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Viscosity Questions

The resistance to the flow of a fluid, as well as a gas’s resistance to flow, change shape, or movement, is known as viscosity. The reverse of viscosity is fluidity, which measures the ease with which a liquid flows, whereas viscous liquids are those that are “sluggish” and high in viscosity, such as motor oil or honey.

It’s also important to remember that temperature affects the viscosity of liquids and gases in different ways, meaning that the viscosity of a liquid drops rapidly when heated, whereas gases move more slowly. What is the reason for this? The average speed of molecules in a liquid increase as the temperature rises, and as a result, they spend less time with their “neighbours.” As a result, as the temperature rises, the average intermolecular forces drop, allowing molecules to interact without being “weighed down.”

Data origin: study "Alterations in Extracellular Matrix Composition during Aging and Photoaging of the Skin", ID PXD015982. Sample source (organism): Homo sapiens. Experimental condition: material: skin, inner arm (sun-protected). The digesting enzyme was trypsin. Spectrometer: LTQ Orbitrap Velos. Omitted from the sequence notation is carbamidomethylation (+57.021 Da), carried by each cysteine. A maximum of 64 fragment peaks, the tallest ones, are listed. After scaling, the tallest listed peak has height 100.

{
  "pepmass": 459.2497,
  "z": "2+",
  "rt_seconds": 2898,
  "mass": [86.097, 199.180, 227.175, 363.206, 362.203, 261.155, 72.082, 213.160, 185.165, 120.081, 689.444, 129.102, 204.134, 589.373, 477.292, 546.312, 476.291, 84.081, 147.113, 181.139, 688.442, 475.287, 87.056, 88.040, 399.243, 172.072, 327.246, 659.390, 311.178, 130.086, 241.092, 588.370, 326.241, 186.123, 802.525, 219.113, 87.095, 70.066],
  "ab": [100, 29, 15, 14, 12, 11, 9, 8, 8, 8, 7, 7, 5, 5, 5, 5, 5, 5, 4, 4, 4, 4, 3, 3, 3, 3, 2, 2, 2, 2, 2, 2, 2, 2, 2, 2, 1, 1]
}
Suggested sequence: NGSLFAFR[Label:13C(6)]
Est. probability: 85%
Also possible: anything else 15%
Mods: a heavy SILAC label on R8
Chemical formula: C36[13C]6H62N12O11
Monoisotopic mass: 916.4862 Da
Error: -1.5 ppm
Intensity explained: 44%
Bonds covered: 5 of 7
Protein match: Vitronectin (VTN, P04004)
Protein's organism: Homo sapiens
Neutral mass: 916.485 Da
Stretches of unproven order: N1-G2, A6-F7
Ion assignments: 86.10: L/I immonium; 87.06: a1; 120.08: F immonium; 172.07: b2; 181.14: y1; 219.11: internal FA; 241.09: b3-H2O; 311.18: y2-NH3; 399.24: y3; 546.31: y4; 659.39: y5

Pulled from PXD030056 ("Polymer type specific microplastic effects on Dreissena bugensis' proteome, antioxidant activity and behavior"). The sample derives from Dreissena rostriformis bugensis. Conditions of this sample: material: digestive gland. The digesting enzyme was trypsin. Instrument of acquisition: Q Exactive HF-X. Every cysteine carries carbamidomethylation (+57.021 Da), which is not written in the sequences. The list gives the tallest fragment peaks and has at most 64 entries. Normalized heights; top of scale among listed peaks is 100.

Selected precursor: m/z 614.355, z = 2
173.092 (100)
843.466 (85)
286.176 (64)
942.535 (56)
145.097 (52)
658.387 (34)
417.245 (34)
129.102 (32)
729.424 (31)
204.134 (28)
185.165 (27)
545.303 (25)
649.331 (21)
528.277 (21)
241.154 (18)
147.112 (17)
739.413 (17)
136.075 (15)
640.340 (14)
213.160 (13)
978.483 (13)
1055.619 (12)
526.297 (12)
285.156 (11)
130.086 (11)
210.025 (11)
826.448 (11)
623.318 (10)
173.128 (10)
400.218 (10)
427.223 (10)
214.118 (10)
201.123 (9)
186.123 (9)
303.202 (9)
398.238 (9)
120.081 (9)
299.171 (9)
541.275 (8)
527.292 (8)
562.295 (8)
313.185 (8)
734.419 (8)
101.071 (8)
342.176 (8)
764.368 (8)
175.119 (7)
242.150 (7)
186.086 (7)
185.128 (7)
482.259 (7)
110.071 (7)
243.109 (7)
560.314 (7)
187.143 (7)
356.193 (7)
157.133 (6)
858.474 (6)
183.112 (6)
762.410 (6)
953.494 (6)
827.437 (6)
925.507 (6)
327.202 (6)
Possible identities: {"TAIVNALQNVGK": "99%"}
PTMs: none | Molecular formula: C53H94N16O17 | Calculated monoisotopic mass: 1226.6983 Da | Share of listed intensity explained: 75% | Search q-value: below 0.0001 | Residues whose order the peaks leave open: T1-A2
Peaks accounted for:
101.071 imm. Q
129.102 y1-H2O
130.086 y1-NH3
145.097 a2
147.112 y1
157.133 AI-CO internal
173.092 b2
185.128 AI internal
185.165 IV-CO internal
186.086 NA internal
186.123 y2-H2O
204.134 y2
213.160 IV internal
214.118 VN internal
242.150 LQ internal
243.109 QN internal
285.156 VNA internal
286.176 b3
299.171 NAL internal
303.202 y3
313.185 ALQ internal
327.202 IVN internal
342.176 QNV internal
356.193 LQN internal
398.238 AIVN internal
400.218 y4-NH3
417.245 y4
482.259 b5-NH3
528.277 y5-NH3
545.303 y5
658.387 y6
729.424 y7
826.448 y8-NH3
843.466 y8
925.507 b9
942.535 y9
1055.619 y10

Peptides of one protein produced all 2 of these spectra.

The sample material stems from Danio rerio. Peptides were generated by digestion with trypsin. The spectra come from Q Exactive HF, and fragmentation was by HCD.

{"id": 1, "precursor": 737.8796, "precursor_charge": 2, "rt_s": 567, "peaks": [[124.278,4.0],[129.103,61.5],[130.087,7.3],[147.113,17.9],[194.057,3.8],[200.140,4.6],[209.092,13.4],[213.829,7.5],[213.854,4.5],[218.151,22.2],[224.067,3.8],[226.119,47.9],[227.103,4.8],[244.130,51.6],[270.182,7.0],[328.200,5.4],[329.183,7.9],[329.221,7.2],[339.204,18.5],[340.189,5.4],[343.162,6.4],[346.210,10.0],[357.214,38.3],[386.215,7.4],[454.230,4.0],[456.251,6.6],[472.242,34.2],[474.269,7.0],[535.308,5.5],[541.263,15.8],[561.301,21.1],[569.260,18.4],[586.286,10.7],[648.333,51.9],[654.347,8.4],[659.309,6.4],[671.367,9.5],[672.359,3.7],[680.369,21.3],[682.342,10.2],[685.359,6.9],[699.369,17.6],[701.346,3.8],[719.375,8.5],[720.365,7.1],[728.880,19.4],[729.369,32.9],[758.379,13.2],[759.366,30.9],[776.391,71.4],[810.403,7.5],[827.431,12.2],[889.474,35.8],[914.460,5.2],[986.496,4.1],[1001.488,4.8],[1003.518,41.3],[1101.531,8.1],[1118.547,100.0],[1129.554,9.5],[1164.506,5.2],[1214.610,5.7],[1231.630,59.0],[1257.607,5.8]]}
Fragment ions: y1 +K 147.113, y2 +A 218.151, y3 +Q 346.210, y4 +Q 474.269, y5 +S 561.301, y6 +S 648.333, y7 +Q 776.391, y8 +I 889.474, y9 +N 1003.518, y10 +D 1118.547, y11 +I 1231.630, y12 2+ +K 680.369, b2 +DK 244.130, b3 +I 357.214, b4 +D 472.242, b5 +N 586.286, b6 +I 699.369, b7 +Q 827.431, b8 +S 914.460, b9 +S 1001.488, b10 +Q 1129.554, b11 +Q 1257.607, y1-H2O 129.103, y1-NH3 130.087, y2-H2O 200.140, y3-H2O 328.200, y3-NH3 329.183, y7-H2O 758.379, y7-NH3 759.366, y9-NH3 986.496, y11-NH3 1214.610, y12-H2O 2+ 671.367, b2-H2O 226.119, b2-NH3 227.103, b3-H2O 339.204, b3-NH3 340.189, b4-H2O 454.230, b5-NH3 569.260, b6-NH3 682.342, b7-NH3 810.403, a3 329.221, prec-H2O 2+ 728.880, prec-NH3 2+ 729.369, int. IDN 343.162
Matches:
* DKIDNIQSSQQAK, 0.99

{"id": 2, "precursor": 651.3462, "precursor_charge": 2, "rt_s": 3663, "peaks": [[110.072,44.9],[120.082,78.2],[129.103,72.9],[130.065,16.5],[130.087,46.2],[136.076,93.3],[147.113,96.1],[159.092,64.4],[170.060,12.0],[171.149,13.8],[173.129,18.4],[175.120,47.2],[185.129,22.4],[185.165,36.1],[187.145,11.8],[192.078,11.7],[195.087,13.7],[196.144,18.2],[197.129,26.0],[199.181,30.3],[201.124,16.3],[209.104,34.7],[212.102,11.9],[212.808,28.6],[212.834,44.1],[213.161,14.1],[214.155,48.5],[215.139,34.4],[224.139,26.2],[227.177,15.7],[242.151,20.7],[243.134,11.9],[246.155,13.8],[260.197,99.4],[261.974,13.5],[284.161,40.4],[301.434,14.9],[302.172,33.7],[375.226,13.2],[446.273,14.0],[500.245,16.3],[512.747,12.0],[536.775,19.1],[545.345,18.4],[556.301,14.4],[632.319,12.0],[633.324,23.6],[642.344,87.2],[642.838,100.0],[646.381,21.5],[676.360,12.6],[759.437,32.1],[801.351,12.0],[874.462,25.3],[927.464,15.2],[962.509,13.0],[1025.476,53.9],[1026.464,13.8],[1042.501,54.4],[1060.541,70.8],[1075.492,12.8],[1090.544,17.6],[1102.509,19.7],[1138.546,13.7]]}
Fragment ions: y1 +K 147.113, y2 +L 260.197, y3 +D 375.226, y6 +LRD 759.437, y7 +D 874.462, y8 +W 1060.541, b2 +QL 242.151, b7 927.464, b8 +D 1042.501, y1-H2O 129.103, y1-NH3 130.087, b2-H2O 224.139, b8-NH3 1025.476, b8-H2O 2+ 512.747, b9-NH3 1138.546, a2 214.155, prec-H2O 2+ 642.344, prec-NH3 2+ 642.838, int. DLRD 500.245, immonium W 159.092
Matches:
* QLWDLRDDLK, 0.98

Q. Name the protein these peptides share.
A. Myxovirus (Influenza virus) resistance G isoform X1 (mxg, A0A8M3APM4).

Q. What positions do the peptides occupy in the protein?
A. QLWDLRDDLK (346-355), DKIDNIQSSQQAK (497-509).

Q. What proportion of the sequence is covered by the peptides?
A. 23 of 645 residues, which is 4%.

Definition: Viscosity is the resistance of a fluid (liquid or gas) to changing shape or moving neighbouring sections relative to one another. The term “viscosity” represents the resistance to flow. Fluidity is characterized as the reciprocal of viscosity, which is a measure of flow ease. Molasses, for example, has a viscosity that is higher than water.

Viscosity Chemistry Questions with Solutions

Q1: The viscosity of liquid

A. Increases with increase in temperature

B. Decreases with increase in temperature

C. Decreases with decrease in temperature

D. Remains constant regardless of any change in the temperature

Answer: B. Decreases with increase in temperature

Explanation: The viscosity of the fluid decreases as the temperature increases. This is due to a reduction in intermolecular forces.

Q2: What is the relation between the viscosities of blood and water?

A. Both are equal.

B. Water is more viscous than blood.